Perhaps your pooch is turning her snout up at the food. Maybe your canine companion is packing on the pounds, or the regular kibble has become so hard to find or expensive that it’s no longer worth the hassle. Whatever your reason for changing your dog’s food, there is a right way to do it.
Dogs don’t eat like humans do. Humans can change up their meals from day to day, eating different things as much or as little as we want. Because dogs eat the same type of food every day, their digestive systems aren’t used to different kinds of foods and need some time to adjust.
A sudden change in food can upset their stomachs, sometimes resulting in diarrhea or vomiting. The best way to avoid these complications is to change your adult dog’s food gradually, preferably over seven days or longer.
If you don’t normally measure your dog’s food, now is the time to start. On the first two days, replace a small portion of the old food with the new food. For example, if you feed your dog 1 cup of dry food in the morning and the evening, you can remove ¼-cup of the old food and replace that portion with the new.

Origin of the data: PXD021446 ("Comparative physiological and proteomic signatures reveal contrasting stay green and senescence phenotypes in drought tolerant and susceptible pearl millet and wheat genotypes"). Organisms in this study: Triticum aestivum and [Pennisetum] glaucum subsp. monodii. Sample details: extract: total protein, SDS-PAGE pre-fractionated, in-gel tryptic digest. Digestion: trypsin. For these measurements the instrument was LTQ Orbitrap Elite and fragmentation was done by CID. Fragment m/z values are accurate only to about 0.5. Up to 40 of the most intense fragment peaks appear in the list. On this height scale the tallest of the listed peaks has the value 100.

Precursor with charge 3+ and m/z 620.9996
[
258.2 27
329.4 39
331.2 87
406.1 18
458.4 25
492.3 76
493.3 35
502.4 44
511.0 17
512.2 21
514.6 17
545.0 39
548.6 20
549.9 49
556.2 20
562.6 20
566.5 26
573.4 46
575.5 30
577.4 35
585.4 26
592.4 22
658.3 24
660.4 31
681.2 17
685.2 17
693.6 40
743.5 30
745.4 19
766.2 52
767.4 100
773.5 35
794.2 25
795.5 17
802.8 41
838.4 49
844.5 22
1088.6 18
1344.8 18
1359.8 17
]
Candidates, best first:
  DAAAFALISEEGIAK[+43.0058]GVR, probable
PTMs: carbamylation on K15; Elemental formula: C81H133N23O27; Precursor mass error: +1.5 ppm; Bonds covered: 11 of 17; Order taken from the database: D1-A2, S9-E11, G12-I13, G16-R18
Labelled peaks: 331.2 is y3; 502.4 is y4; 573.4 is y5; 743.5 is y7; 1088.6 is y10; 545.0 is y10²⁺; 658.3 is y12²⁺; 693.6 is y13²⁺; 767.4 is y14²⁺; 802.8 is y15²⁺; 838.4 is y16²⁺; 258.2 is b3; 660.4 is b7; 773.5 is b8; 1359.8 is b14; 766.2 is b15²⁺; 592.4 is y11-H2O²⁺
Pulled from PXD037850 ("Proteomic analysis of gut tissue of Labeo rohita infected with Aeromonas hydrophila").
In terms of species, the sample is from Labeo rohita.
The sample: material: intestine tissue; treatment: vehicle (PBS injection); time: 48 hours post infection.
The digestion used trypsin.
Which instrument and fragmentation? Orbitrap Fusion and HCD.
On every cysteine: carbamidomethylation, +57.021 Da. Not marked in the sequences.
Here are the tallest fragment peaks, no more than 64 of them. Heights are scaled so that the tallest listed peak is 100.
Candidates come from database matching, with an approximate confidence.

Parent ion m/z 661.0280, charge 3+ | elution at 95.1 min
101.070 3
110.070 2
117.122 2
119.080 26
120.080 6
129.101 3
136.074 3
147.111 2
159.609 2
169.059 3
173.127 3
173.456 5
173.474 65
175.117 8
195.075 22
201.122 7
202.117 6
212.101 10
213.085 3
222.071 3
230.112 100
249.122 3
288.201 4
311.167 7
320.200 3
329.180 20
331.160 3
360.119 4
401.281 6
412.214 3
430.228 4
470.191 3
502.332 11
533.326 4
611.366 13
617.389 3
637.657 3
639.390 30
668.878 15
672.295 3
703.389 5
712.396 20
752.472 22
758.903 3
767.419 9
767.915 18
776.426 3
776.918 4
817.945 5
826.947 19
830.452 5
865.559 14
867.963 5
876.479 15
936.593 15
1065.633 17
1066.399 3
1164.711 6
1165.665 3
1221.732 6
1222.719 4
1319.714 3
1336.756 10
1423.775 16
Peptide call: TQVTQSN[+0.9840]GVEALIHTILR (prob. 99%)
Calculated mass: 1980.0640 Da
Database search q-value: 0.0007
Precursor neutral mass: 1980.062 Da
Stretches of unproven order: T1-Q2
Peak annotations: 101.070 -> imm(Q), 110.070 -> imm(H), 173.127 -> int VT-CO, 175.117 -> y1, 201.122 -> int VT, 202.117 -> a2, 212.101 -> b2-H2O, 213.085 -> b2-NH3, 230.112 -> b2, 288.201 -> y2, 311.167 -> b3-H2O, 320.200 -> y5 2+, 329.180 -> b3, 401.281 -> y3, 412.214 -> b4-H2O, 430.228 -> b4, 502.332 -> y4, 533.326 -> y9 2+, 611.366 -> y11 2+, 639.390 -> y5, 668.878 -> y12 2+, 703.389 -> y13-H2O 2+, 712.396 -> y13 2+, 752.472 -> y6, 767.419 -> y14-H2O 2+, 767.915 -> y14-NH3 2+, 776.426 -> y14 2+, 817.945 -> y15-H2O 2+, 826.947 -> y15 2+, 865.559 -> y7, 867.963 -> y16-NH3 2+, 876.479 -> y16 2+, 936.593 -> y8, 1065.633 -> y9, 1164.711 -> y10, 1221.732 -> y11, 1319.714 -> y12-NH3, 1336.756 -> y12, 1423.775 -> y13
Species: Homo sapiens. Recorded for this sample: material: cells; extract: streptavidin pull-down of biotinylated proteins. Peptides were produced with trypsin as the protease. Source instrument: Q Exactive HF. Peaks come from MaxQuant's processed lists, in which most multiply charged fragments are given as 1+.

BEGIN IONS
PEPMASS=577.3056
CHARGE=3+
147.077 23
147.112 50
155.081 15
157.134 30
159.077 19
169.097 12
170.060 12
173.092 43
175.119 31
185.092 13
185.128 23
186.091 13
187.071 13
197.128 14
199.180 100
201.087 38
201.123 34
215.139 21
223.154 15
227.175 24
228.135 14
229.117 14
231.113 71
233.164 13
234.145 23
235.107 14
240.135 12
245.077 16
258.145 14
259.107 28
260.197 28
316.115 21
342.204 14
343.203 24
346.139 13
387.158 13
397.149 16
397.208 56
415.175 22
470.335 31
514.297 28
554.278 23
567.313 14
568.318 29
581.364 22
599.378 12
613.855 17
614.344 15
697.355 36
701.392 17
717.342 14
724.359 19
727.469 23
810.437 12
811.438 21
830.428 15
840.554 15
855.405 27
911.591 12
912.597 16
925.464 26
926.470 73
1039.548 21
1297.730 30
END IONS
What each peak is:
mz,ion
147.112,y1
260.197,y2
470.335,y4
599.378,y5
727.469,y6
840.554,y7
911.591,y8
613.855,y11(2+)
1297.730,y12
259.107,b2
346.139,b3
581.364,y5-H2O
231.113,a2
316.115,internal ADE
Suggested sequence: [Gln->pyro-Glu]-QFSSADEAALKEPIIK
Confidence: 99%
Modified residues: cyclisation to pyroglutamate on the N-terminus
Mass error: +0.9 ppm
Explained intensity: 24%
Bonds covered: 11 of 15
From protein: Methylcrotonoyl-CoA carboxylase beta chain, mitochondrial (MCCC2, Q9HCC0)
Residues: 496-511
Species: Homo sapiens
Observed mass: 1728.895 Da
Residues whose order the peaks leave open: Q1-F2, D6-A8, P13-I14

Over the next two days, replace a larger portion of the old food. For example, you can feed them half a cup of the old food and a half a cup of the new. Keep an eye on your dog to ensure there are no signs of digestive upset.
For these next two days, most of the food will comprise the new brand — but you should still incorporate the old! At this stage, you can feed ¾-cup of the new food and ¼-cup of the old.
Your dog is finally ready to transition to his new food completely!
This method of changing food can also be used when switching from puppy food to adult dog food, though you should carefully consider when to make that switch — puppy food is specially formulated to support their growing bodies and should be done only when they are ready.